Too many complaints about the behaviour of the police

Dear Editor,

Would someone who cares about justice and the second-class citizen treatment of ordinary everyday strugglers lend some advice here? Tell us what recourse is open to them when confronted with situations like these: The police on the hunt to apprehend a person or persons who it is alleged have kicked down the door and entered the dwelling of someone they suspect of harbouring the alleged criminal, come up empty handed, only to realize that it was the wrong home or that the person(s) they are pursuing was never there. But quite apart from the trauma, harassment, interrogation and intimidation that the occupants were subjected to, there was damage done to property and household items. However, they left without an explanation, apology or saying anything about the cost of the damage. Tell me, to whom must one turn in such a situation?

I always contend that one of the most terrible things to confront one in any country, is to be wronged and have nowhere to go to seek justice, moreso because of one’s impecunious state.  This kind of reckless, irresponsible, and unprofessional behaviour by the police is too frequent and should not be allowed to continue without them being held accountable. They need to be much more thorough in their homework if this is their modus operandi – and it sure does seem as if it is. And these abuses of power and injustices are invariably visited on the low-income citizens – those at the bottom of the ladder. It stands to reason that this conduct can only serve to bring about much hatred and further tension, as well as an acrimonious relationship between the police and the public. This harassment/bullyism and extortion that many quietly grumble about are disgusting traits that in no way attest to the competence of the GPF; on the contrary, they are disturbing, stressful, and vexatious and only serve to outrage the people.

But it seems to me, judging from the frequent complaints against the police, that some young men are opting for the force with hidden agenda, and certainly not a healthy one. Still, what boggles the mind further is also the fact that most of the members who are in the forefront of these actions come from similar poor working-class back grounds, just like the victims they are trampling on. It reminds me of Mr Barrington Braithwaite’s observations some time back: “The system [GPF] had captured troubled, unbalanced personalities and created soulless mass murders out of them… This is only the tip of the iceberg from what I’ve learnt about the disturbed personalities and troubled backgrounds of some members of the police.” It is very evident that the GPF has very little if any interest in the poor and dispossessed. I really do pray that no one writes suggesting that the victims go hire a lawyer!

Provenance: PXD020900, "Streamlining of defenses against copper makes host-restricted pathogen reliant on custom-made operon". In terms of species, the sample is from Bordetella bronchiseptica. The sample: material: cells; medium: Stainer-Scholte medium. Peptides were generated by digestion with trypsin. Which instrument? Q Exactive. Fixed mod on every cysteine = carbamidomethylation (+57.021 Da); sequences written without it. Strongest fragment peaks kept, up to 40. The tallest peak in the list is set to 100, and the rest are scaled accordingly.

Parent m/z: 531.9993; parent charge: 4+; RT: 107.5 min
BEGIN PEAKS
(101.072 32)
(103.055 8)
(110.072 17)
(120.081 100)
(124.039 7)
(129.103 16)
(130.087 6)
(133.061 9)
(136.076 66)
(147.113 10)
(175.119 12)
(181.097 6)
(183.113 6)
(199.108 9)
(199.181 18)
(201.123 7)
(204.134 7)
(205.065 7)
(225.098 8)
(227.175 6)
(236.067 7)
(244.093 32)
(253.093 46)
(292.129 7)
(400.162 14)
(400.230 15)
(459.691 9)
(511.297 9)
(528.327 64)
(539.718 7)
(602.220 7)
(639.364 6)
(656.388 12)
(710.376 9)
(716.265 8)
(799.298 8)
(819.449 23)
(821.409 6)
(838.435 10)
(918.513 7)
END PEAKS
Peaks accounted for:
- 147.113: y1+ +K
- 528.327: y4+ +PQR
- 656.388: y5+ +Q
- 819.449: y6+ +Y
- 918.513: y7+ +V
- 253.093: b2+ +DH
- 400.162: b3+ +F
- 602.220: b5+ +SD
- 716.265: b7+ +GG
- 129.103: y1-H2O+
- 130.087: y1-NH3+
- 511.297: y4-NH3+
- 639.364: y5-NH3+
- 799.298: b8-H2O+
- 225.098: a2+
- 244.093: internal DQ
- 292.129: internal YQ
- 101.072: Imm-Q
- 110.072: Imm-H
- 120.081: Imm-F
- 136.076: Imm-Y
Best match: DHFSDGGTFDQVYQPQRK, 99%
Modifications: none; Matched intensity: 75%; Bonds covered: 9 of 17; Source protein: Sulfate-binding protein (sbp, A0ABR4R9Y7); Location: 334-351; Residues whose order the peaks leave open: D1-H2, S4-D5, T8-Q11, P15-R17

And while we are at it, I would like to ask whether there isn’t a convention of some kind that lays down the standards by which the force must conduct their business? When one is in custody of the police isn’t it their responsibility to fulfil basic, fundamental human rights, eg, ensure that the ‘prisoner‘ is fed? Well, this is definitely not the case, and many can attest to it. Almost everyone knows of people being arrested and locked up for 3-4 days, many times away from their community and relatives, who are left unfed, unless some friend or good Samaritan gets a wink through the grapevine. The police must understand that as custodians and enforcers of the law they too are equally bound by it and are obliged not only to adhere to it but also to be exemplary. The callous display of bullyism, disrespect and intolerance is not a proud badge to wear. I need repeat that the public bears witness everyday to the unruly, uncouth, lewd, disrespectful and commonplace behaviour that has come to exemplify the GPF, with the exception of a lonely few. Now please don’t get me wrong. I’m not in the least on the side of defending the bad guys, no! They have every right to rope them in accordingly. I recall Commander Vyphuis on an NCN programme ‘Law enforcement and you’ mentioning how concerned he was about how members of the force were perceived by the public, especially the new recruits. Good manners, he stressed, should be the hallmark of the GPF; that they should be respectful and polite, even though they may have to charge someone. Well said, but like they say, that seems a tall order for a short guy.

Yours faithfully,
Frank Fyffe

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